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Puzzled about direct current and charge (flux)

  1. Sep 3, 2012 #1
    This is a question that has kept me awake, trying to rationalise it:

    Current is rate-of-change-of-flux (or charge if you prefer, which is the same thing):
    i = dQ/dt
    Therefore, flux or charge is the time integral of the current.
    Q = ∫i dt

    Therefore, if you have a direct current, does this not imply that the flux/charge at a given point in the circuit keeps on growing indefinitely??
     
  2. jcsd
  3. Sep 3, 2012 #2

    Doc Al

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    Staff: Mentor

    No. The current in a circuit is the rate at which charge is flowing past a surface (or point).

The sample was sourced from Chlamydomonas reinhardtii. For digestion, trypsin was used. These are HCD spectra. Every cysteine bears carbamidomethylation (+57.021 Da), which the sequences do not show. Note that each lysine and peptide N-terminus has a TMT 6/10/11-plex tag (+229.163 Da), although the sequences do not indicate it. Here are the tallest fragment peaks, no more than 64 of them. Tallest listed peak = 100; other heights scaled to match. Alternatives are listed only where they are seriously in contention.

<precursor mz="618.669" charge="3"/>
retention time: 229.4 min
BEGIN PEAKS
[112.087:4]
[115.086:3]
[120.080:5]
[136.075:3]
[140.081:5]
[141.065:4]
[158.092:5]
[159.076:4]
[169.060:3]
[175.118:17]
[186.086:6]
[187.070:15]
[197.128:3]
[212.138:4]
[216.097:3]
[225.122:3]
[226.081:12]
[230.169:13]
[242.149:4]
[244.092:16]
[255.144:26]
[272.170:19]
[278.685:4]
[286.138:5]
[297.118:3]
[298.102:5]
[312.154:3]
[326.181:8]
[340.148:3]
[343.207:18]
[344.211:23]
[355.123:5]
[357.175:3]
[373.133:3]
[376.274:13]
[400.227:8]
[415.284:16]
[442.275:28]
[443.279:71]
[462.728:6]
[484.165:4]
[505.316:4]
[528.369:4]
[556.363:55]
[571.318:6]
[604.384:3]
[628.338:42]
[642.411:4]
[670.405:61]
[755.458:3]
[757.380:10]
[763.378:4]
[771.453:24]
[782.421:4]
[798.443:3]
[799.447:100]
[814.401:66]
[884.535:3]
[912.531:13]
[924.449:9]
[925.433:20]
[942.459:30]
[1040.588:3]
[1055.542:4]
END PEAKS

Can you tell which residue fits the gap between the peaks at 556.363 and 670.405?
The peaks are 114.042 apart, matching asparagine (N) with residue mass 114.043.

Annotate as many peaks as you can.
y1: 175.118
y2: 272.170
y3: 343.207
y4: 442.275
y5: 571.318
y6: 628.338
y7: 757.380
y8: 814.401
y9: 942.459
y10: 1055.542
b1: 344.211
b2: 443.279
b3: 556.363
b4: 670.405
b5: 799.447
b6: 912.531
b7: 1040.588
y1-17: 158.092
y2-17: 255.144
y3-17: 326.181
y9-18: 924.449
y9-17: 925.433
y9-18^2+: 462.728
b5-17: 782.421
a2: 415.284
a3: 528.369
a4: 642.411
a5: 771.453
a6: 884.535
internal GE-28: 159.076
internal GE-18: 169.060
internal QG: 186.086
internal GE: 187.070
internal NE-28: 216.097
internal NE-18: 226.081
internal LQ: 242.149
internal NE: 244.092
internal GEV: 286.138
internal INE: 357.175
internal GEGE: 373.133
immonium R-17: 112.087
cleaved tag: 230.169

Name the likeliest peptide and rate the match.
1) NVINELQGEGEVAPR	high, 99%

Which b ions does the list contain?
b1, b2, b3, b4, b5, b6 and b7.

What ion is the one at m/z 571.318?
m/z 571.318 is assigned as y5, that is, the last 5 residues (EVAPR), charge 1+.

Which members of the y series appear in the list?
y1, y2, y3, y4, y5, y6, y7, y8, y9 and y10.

4. Sep 3, 2012 #3

    sophiecentaur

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    Science Advisor
    Gold Member
    2017 Award

    And how long could you keep this current flowing into a single point? The potential would pretty soon get so large that you couldn't continue. You are mis-interpreting the Maths.
     
  5. Sep 3, 2012 #4
    Ah, so my mistake was to say "the charge at a given point", when it should be "the charge that has passed a point", which of course can accumulate indefinitely!
     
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